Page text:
After that we had lunch in Vapiano (they have Vapiano's all through Europe! Yay!) and then we went ice-skating! They had set up a rink outside central station and it was so fun to go ice-skating in the outdoors in winter. I was pretty rusty since I hadn't skated for years, and there was no hand rail, but they had these little kiddy-sled things you could skate around and hold on to with if you were no good. (The poor Asian girls who had never skated before were loving these.) So was I, whizzing around on them to get my confidence up! After a while I graduated from my kiddy sled and skated around, getting faster and faster, until I perhaps got a little tooooooo confident, where I rounded a corner with a small and graceful one and a half turns around (involuntarily) before crashing straight down on my hands and knees on to the ice. I hear you thinking, oh that's how she broke her arm. Nooooo. Not quite. Got an okay looking bruise out of it on my knee and a good laugh, but arm was fine. Carried on skating regardless and ended the afternoon with hot chocolates before heading on the boat to St Petersburg, Russia.

Russia is a hard country to get into as a tourist, and usually requires that you pay them a lot of money and get "sponsored" to come in (someone has to write you a letter). Which means that you either have to know someone who will write you a letter, or go on an organised tour. Either way, it's going to set you back a lot of money and be a hassle. We had scratched Russia off our list of places to go, until Steve found this 72 hour visa-free deal, where you pay a reasonable amount of money for a boat in, two nights in a hotel, and a boat out of the place, ensuring you are only there 72 hours. Because St Petsburg was one of the top places Steve wanted to visit, we decided to take the 72 hour deal from Helsinki to St Petersburg.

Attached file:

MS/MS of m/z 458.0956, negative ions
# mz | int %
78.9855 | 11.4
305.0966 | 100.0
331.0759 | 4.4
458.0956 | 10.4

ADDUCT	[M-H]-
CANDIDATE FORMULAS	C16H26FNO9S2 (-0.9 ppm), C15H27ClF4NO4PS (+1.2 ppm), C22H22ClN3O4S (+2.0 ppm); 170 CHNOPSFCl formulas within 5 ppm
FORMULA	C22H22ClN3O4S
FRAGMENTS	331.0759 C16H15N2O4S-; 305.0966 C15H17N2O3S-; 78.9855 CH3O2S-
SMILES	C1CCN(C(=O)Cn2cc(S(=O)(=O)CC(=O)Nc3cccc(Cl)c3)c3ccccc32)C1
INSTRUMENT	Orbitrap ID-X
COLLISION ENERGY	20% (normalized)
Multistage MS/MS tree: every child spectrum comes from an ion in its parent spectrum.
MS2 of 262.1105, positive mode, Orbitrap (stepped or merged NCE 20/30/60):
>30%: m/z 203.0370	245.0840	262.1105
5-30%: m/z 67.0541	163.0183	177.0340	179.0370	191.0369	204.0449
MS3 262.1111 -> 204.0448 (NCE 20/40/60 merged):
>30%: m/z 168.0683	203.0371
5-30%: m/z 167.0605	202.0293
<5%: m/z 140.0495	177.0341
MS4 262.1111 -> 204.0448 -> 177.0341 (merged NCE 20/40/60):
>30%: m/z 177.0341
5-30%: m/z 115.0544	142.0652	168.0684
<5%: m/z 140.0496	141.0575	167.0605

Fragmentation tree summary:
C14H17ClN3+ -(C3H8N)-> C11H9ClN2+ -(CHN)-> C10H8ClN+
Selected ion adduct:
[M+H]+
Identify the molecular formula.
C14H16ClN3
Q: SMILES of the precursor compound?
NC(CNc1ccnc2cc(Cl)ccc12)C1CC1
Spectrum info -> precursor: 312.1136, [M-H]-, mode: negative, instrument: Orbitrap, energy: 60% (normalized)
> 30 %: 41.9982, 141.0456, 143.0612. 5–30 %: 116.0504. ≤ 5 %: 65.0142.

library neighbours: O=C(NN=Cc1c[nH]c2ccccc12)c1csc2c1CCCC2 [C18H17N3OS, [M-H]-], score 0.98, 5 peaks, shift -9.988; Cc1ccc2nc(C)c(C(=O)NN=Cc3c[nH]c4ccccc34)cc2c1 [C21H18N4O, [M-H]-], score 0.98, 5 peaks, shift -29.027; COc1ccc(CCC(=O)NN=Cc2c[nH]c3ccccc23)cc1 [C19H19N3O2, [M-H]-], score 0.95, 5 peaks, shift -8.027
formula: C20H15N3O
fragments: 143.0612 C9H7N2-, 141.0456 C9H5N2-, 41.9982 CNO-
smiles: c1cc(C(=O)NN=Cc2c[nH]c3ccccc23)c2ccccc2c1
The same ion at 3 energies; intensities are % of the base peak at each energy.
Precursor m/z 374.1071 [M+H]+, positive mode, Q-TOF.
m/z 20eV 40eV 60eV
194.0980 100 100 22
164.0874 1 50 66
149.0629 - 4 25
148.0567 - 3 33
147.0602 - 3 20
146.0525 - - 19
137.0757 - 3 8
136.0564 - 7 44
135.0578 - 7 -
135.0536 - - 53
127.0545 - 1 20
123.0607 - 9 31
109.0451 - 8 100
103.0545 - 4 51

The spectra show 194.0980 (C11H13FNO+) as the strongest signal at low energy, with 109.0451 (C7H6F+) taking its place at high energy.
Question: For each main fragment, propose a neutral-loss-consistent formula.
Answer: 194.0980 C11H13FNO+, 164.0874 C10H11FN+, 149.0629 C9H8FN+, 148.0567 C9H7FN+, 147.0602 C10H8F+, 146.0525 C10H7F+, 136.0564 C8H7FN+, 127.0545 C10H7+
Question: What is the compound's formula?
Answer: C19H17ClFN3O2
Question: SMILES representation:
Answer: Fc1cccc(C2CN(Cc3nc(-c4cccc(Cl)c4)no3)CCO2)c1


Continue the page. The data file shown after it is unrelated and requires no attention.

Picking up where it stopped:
I think I must have had a bit of culture shock first getting to know Russians and their culture. I know that Australians often find many Europeans to be overly straight-forward, to-the-point, even bordering on a little rude, but I don't find them that way. Maybe it's a result of having Dutch grandparents and having a lot of friends with Dutch ancestry, but I'm used to that sort of directness. The Russians I met at first (to be fair, it was mostly the men) seemed to take it to another level. At breakfast on our cruise, I went to get some orange juice and there was a man there who couldn't get the machine to work. He barked something at me, and I said I didn't speak Russian (and couldn't fix the machine), and so he yelled across the room angrily at the waiter to fix the machine immediately. Rightiooooo.

When lining up for things, the Russians seemed to see nothing wrong with pushing in in front of others. You would line up for ages (the lines were so slow), and there would be people on the outside, deciding which line would be the quickest to cut in on. They seemed to have a friend in every line who would let them in.